There was a volunteer relaying the questions and answers down the line, my hubby called it an “1847 loud-speaker”.  They should have set up speakers outside so that those of us fortunate enough to stand and wait over an hour could reap some benefit.  Apparently, there were free tickets sold two weeks prior.  I had no clue!  There was nothing at Barnes & Noble (I was there about that time buying hubby his birthday present).  Where was I supposed to be looking for these “tickets”?  Many of the other fans stuck outside with us shared the same questions and frustrations.  The event volunteers did bring free bottles of water, which helped a bit.  If this event were held at the festival, there would be a tent with speakers so that those of us in the back could perhaps listen to what the almighty Alton had to say. 

The volunteers managed to propagate a few hints of the Q&A: Alton’s favorite episode is Oatmeal: Part 2 aired recently, the next book will be a children’s book because his daughter likes Harry Potter, the next possible show on Food Network will be about hunting, and something about brains.  When asked what show we should watch, Alton responded re-runs, then his DVDs, then read the books and turn off the TV.  I would have asked, who is your favorite Iron Chef and why, who or what inspires you, if you cook for your daughter what does she prefer you make for her?  If only I had a magical ticket.

My little trooper

The kids were surprisingly well-behaved, I was thankful to have everyone tagging along to help out.  Baby Sister was passed around to keep her occupied.  Big Brother was treated to a pop from a restaurant along the side lines.  After waiting for over an hour, all of the guests with small children were escorted inside the building to the front of the line.  Thank you!  Whose ever idea that was, thank you very much!  Consequently, once moments away from meeting Alton in person, Baby Sister goes squirrely and Big Brother is turning up his annoyance level.  How do they know this is the coolest day in a long time for mommy?  Happiness radar comes with every well equipped child, that’s how.  We managed to keep everyone preoccupied long enough.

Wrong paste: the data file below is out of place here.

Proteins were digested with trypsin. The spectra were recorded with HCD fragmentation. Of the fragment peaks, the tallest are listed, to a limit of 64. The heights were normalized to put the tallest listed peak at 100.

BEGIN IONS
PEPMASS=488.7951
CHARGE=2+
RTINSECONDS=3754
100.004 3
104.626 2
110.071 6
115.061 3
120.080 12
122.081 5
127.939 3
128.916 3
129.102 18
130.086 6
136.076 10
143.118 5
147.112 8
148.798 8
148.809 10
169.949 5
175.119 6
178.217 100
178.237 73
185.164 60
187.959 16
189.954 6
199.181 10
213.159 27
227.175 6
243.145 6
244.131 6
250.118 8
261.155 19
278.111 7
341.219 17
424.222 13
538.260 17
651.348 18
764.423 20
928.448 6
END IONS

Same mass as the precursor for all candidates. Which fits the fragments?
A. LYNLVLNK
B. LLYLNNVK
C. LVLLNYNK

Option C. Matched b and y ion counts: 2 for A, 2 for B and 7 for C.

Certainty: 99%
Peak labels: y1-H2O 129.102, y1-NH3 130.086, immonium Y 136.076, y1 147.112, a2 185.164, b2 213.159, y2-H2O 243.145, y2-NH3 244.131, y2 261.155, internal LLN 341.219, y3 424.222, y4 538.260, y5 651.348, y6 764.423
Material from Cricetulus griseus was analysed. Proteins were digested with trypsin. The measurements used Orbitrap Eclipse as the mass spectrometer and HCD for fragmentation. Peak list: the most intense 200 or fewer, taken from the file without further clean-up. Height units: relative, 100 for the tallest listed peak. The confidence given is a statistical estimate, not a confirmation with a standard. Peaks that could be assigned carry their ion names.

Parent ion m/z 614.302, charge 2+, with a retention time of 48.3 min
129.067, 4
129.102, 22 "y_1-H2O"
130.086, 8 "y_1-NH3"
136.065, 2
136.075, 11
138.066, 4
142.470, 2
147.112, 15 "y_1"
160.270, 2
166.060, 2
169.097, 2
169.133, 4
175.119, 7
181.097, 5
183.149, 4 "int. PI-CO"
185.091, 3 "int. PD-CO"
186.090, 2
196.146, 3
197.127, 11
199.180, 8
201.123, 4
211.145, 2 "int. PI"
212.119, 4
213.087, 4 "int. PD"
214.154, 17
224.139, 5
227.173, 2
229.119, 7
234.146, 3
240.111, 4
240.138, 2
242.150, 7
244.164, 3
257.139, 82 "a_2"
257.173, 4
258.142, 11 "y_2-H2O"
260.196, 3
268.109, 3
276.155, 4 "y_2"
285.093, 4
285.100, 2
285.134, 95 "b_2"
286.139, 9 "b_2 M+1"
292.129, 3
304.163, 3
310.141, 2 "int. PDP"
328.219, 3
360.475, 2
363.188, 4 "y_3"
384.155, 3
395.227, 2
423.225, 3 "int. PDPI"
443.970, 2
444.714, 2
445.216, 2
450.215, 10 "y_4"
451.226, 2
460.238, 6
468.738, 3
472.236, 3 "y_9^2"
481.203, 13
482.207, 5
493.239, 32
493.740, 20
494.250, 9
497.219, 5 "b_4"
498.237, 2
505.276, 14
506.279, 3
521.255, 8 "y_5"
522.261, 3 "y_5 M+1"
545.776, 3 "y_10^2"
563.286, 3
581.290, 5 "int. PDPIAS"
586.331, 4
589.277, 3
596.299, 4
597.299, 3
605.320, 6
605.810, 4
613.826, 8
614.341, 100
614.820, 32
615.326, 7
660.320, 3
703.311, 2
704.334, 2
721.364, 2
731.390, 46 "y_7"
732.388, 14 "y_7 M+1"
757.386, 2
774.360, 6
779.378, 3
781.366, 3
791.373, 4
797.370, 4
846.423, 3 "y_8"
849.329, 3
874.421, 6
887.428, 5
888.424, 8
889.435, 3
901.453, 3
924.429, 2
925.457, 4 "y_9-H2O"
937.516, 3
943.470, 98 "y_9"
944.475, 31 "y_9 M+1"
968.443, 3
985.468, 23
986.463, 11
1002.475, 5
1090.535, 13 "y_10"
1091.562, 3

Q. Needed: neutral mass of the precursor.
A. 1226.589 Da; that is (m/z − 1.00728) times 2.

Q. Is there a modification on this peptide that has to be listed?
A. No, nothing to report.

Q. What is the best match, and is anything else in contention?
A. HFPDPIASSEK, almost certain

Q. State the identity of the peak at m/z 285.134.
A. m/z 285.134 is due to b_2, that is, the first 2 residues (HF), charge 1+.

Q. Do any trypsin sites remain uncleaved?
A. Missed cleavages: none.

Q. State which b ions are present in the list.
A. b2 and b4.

Walk the Baby

Push Big Brother

We reached the front of the line.  I start freaking out.  OMG, that’s Alton… What do I say?  Do I smell bad? 

Made it to the front of the line!

All I could get out was, it’s so nice to meet you!  Alton replied, it’s nice to meet you too.  Of all the books I’ve signed, Heather is the only name that you can only spell one way. 

Alton Brown

Alton was very nice, I’m sure by the time we met him he was getting a little tired.  I blacked out mentally and can’t tell you what else we exchanged.  My hubby told him that we love watching the shows.  I think Grandma got a word in too, just don’t ask which one. 

I left on cloud oatmeal, signed book in hand.